What do you do when all your students have gone home and are looking for ways to have a meaningful impact while sheltering in place? For Dr. Pablo Rivas, an Assistant Professor of Computer Science at Marist College in Poughkeepsie, New York, the answer was to create a tool that would take data of COVID-19 infections and enable students to both enter data and modify its algorithms to provide predictions on the virus and its spread in their country, state or county. You can view the tool at https://www.rivas.ai/covid-19/.
Dr. Rivas had a class of Seniors majoring in data science, and former machine learning students, who were sent home due to the move to virtual classes for the rest of the semester. To keep them engaged and enable them to use their skills he created on his website a basic dashboard for tracking and forecasting COVID-19. Students are encouraged to continue to replicate the process, add local data, and to expand the data to include data information about cases and deaths in terms of ethnicities, age and economic status. Students can not only replicate the dashboard, but also modify the algorithms, re-training the models as new data is discovered.
“I wanted my students to be inspired and find ways to engage with this project for their local area. It will take time but they can modify the algorithm as richer data sources become available. This will enable them to make their own predictions on the impact of Covid-19. This will also teach them to ask questions, to seek out new data sources,” said Pablo.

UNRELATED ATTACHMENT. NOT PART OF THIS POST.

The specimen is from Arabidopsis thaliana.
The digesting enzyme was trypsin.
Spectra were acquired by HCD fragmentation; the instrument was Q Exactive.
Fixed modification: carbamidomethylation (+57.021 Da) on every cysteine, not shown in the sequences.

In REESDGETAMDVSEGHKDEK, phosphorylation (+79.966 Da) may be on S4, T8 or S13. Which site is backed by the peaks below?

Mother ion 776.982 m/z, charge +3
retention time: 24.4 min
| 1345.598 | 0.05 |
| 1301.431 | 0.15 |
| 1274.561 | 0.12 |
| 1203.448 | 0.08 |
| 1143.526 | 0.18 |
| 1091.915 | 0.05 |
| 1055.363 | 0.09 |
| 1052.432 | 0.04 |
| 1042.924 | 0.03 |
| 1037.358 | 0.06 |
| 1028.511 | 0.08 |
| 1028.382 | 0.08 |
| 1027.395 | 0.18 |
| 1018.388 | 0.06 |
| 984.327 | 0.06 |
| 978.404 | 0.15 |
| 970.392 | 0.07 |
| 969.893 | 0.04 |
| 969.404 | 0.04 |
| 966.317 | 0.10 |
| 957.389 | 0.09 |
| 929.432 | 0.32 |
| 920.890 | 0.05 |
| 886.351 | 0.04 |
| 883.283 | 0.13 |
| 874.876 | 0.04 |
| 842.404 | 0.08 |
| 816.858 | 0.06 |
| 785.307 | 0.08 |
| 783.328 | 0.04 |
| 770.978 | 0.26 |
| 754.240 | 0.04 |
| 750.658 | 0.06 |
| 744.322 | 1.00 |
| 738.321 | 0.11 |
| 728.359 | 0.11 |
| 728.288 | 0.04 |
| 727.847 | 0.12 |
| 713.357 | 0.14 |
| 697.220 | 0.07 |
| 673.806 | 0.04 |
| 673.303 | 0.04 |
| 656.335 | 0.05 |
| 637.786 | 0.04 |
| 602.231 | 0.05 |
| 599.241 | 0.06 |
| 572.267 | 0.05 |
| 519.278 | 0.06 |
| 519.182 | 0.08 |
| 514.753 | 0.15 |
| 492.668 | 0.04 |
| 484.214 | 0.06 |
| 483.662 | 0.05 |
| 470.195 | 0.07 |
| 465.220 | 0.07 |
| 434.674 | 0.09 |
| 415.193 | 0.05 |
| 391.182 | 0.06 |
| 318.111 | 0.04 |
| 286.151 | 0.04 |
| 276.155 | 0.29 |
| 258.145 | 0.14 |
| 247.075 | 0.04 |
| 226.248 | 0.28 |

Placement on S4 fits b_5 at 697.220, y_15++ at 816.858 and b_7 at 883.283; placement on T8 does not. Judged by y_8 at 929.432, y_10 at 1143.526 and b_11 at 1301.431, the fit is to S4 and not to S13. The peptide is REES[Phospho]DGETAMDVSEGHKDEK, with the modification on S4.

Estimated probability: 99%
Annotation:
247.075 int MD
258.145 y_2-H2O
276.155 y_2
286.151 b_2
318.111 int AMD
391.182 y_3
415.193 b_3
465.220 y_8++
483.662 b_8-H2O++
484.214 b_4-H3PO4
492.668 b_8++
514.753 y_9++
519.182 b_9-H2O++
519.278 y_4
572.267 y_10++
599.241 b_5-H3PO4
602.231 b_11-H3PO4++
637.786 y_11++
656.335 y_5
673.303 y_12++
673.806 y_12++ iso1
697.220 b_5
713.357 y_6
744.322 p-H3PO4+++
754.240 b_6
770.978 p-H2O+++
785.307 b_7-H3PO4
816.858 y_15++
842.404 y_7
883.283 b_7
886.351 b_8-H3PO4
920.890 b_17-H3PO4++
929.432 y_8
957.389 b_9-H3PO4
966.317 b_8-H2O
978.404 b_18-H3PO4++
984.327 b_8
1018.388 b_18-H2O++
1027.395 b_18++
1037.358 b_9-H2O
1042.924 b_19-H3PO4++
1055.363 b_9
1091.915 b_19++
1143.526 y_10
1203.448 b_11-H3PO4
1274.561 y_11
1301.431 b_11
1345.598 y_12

Pablo uses the following Technology Stack:
- Google Colaboratory and Jupyter Notebooks
- TensorFlow/Keras and Scikit Learn on Python
- Google Cloud
Dr. Pablo Rivas came to the US in 2008 from Mexico. Prior to joining Marist College he worked in industry for a decade as a software engineer before becoming an academic. He is a Senior Member of the IEEE, ACM, and SIAM. He was formerly at NASA Goddard Space Flight Center, and at Baylor University performing post-doctoral research and teaching. He is considered an ally of women in technology, a deep learning evangelist, machine learning ethicist, and is a proponent of the democratization of machine learning and artificial intelligence in general. His research and teaching is on machine learning, including deep learning, theory and algorithms, and the societal implications of artificial intelligence. He obtained his PhD from The University of Texas at El Paso in 2011. In the Fall Pablo will be returning to Baylor University to join the Computer Science faculty.